Welcome to the outback adventure that was the Maserati Global Gathering.
It is, quite possibly, one of the least likely scenes you could imagine. A dusty single track, winding its way through the Australian bush in the lower edges of the Great Dividing Range, sheep and cattle picking their way through the stunted brown grass; a large kangaroo looking over the scene. All so very archetypal Australian so far. Except, pounding along this outback road, instead of the usual stone battered and rusting Ute, are millions of dollars’ worth of classic and modern Maserati supercars driven by owners from around the world.
Welcome to the outback adventure that was the Maserati Global Gathering that took the Maserati owners and their cars on 1550 km and five-day trek across Australia from Melbourne to Sydney via some of the best driving roads in the world.
“We’ve been to many Maserati events in Europe for owners living there and we decided it was time to give something back, so we decided to invite owners to Australia,” explains John Gove, President of the Maserati Owners Club of Australia, who in doing so and with Maserati’s fulsome support, spent two years organizing the Trident marque’s first ever global event for its owners clubs.
The cars participating ranged from Andrew Cannon’s rare 1956 Maserati 150S/250S through John Gove’s own rare RHD Mistral, the 2009 Maserati Bellagio which is one of just four in the world and Mark Jansen’s stunning 1967 Ghibli through to a veritable fleet of 2018 Maseratis from across the whole range being driven by visitors who wanted to experience the event in a Maserati. The countries represented included France, Hong, Italy, New Zealand, Norway, South Africa, Switzerland, the USA and the UK.
The route was a wonderful blend of the best Australia can offer in terms of not just roads, but also history, food and – when not driving! – wine. These included the dramatic Great Ocean Road, made all the more so by a howling southerly gale with five metre waves pounding the coast. In Bendigo dinner was in the historic Fortuna Villa, while in Canberra dinner was in the National War Museum, under wings of the historic aircraft on display and which featured moving displays on Australia’s wartime history. The Maseratis tackled the demanding roads in the Snowy Mountains, blasting up and plunging down thousands of metres in a thrilling driving the made the most of what every Maserati – old and new – offers, a thrilling drive. The event ended at another Australian icon, the Sydney Opera House, outside which the classic cars lined up under crystal blue sky for finale of a gala event and fabulous meal in the unique Bennelong Restaurant.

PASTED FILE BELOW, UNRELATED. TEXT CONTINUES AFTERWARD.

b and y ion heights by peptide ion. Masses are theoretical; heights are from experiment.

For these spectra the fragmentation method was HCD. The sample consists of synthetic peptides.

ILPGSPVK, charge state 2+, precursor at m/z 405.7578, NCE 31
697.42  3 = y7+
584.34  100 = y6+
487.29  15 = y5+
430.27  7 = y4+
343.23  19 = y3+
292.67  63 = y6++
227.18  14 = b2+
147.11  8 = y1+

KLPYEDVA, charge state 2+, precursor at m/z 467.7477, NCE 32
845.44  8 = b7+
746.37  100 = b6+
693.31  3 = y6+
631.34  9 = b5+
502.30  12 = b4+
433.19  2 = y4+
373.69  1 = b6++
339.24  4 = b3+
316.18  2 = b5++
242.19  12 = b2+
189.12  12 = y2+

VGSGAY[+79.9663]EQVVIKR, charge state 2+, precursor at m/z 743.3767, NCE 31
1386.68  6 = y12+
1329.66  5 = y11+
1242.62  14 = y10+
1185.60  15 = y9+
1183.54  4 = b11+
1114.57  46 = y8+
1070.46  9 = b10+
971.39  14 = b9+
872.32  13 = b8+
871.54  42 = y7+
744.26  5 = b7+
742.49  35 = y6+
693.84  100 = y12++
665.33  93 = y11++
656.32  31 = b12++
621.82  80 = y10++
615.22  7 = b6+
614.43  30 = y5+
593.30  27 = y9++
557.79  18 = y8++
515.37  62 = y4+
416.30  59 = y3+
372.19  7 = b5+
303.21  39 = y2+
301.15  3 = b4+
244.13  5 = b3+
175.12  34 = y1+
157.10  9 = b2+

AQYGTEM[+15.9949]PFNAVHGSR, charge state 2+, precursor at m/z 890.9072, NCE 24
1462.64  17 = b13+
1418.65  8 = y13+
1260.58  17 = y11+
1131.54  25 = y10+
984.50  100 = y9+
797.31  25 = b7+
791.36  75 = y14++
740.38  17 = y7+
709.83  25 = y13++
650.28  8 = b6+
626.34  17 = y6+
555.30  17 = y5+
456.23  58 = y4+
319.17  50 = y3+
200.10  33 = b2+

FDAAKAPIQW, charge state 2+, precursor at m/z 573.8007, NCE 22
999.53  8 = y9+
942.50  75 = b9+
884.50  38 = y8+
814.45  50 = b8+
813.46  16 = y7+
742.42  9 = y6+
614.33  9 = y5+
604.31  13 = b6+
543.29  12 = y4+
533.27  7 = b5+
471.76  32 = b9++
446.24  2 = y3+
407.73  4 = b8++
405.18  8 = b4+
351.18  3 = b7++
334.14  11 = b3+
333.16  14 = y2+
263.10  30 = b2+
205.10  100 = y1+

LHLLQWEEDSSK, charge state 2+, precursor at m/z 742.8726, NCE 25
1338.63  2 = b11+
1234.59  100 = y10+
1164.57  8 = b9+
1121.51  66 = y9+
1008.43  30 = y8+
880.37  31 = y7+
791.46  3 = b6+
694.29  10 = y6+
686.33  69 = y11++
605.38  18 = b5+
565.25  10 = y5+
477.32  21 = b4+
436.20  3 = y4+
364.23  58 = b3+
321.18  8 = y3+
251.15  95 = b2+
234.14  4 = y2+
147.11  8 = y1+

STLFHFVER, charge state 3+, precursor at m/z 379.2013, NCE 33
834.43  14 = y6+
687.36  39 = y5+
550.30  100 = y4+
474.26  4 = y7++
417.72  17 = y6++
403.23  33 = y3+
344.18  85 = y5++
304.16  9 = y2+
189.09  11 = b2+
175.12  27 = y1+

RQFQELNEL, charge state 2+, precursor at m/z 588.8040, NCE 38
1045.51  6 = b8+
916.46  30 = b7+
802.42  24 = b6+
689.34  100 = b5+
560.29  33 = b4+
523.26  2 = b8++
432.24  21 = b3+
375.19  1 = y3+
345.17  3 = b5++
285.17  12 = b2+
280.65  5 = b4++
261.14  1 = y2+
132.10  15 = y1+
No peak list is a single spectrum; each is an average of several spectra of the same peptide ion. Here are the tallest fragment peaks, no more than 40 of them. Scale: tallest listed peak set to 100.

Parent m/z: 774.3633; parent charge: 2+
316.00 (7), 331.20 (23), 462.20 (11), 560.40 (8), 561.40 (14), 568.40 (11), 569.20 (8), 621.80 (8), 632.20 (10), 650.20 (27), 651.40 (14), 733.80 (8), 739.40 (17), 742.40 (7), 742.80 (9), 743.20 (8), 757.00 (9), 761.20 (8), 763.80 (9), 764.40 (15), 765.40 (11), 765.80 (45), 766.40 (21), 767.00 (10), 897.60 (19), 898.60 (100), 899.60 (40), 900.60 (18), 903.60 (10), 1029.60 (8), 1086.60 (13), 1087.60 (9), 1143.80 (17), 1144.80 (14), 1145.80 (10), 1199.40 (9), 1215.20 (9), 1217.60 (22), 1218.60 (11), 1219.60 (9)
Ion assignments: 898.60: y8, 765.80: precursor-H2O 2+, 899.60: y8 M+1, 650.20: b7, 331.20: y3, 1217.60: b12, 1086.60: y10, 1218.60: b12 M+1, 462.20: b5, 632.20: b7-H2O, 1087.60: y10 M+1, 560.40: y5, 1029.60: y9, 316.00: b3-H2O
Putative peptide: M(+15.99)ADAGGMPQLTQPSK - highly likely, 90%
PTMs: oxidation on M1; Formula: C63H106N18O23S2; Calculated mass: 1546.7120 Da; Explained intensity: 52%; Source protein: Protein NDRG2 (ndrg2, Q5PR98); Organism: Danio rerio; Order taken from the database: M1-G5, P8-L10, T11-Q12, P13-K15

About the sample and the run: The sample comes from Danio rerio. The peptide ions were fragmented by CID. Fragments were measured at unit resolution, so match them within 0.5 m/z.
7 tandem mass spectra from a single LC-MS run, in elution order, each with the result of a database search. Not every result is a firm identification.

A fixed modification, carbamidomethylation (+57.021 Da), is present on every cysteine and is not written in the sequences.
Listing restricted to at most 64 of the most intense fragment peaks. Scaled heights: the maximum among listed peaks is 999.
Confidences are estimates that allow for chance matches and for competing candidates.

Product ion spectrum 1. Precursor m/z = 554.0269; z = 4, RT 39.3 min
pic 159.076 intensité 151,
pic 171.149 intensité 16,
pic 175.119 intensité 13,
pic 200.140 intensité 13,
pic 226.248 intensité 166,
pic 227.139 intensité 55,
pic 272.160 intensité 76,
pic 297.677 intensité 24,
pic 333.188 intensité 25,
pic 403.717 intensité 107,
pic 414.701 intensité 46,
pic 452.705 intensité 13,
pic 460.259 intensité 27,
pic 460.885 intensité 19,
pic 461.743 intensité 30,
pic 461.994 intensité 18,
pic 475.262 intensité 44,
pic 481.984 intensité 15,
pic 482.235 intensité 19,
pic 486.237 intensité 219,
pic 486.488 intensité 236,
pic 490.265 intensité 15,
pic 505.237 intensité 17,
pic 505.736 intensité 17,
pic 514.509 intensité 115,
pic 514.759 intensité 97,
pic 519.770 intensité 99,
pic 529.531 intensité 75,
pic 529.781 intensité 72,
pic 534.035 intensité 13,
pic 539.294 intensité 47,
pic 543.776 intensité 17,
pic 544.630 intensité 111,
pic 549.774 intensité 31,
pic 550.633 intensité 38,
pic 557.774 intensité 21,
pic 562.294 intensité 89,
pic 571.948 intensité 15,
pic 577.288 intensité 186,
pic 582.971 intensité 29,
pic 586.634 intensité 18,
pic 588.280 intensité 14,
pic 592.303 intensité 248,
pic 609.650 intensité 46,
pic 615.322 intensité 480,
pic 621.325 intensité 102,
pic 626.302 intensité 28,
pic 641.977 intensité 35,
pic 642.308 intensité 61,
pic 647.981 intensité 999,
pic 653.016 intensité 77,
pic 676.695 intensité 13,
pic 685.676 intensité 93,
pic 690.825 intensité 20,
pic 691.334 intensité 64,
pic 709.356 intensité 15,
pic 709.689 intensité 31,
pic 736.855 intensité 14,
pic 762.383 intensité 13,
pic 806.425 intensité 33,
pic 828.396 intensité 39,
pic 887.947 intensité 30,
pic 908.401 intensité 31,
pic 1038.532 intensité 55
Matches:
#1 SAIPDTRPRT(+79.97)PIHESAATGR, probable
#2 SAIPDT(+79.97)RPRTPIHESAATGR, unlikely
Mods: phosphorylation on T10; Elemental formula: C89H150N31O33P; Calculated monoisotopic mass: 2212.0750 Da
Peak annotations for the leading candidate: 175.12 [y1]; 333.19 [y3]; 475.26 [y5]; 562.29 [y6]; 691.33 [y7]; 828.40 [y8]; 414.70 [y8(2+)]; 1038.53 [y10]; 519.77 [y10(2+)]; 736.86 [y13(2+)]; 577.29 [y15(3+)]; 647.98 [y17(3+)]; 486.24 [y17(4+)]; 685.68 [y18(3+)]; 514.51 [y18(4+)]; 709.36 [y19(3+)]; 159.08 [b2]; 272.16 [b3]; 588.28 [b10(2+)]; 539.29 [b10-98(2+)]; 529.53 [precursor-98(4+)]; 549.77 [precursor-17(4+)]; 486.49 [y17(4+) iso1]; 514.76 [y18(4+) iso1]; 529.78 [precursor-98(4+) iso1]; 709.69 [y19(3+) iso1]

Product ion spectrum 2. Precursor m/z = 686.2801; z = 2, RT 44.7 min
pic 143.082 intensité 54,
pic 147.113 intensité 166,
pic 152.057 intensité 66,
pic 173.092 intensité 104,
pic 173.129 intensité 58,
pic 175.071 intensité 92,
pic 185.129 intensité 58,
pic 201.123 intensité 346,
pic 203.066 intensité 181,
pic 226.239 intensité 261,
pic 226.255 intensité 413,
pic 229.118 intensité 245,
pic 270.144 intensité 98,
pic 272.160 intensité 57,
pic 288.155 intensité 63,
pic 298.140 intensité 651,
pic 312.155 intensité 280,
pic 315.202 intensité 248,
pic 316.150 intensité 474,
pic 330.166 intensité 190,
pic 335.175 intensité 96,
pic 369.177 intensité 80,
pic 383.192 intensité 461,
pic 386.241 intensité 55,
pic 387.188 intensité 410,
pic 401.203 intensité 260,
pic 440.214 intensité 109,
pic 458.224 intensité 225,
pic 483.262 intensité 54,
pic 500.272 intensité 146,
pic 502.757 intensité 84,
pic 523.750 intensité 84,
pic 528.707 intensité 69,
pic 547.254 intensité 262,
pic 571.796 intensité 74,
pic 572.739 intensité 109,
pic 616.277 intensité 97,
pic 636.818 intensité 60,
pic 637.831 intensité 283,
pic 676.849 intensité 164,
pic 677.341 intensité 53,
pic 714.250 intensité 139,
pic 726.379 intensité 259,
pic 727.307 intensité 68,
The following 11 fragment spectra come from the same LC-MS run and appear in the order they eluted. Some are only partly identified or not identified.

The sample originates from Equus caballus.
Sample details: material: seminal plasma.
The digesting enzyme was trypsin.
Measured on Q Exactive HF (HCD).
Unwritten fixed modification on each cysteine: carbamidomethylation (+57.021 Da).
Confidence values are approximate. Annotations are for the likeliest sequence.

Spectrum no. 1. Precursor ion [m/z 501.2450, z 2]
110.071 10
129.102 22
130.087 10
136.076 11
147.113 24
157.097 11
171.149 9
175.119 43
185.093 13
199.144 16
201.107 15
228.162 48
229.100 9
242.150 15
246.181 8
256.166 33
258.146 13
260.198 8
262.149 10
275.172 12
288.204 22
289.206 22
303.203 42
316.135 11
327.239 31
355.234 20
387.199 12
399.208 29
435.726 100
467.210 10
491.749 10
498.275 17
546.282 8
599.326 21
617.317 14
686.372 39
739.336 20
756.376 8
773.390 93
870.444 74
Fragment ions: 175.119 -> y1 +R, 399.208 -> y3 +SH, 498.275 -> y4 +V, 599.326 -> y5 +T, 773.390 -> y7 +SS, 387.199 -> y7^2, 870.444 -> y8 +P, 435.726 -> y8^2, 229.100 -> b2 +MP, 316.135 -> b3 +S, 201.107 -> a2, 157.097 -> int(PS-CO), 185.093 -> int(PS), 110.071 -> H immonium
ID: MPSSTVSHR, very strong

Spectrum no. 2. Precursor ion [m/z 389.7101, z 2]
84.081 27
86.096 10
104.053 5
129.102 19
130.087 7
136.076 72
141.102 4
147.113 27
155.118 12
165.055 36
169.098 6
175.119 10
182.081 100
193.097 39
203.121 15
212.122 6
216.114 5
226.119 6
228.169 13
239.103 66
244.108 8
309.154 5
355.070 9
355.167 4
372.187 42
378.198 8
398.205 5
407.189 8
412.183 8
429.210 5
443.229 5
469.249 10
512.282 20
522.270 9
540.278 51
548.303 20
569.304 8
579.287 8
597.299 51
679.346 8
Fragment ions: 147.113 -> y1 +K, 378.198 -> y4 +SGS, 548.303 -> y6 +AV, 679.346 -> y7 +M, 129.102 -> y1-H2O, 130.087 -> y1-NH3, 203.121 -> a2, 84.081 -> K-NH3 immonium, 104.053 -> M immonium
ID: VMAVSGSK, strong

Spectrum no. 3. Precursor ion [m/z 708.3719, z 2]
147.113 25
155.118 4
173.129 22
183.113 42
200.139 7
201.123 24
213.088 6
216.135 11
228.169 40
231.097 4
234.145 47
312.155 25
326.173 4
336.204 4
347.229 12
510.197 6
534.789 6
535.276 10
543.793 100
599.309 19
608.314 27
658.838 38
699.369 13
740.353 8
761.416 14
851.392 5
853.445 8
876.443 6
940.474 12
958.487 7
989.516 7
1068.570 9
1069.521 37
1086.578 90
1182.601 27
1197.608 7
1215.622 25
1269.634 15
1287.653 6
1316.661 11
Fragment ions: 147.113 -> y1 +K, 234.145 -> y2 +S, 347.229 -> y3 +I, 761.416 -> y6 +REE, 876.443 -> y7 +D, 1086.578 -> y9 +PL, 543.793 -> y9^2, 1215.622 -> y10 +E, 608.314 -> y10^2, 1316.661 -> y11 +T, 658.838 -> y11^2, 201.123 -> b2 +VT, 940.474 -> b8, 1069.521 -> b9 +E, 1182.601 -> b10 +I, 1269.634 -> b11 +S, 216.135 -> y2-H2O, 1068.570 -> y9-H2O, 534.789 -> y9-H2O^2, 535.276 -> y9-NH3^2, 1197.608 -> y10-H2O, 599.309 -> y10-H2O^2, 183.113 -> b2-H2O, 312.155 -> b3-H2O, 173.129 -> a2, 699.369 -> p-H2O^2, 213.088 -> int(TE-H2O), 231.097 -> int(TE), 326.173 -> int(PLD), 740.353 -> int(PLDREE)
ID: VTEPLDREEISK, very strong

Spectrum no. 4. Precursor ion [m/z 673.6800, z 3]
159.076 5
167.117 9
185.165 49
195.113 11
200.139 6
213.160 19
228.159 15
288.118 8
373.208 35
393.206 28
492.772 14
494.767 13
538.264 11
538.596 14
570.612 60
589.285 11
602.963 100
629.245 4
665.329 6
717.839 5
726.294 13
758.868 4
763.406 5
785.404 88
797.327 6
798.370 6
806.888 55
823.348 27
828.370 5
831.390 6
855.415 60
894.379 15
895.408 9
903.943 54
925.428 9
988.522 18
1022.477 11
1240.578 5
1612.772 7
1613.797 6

But, back to that dirt road. What were the Maseratis doing there? They were driving into Woomargama Station, a historic homestead near Albury and home of Maserati owner Andrew Cannon, where a fine country breakfast was served in the shearing sheds, accompanied by a sheep shearing demonstration. As the Maseratis departed the farm made famous by being where Prince William took his first steps under the watchful eye of Prince Charles and Princess Diana, perhaps that mob of kangaroos thought ‘there’s a sight we won’t see again….’ as the hills echoed the sound of more than 70 years of Modena’s finest engines.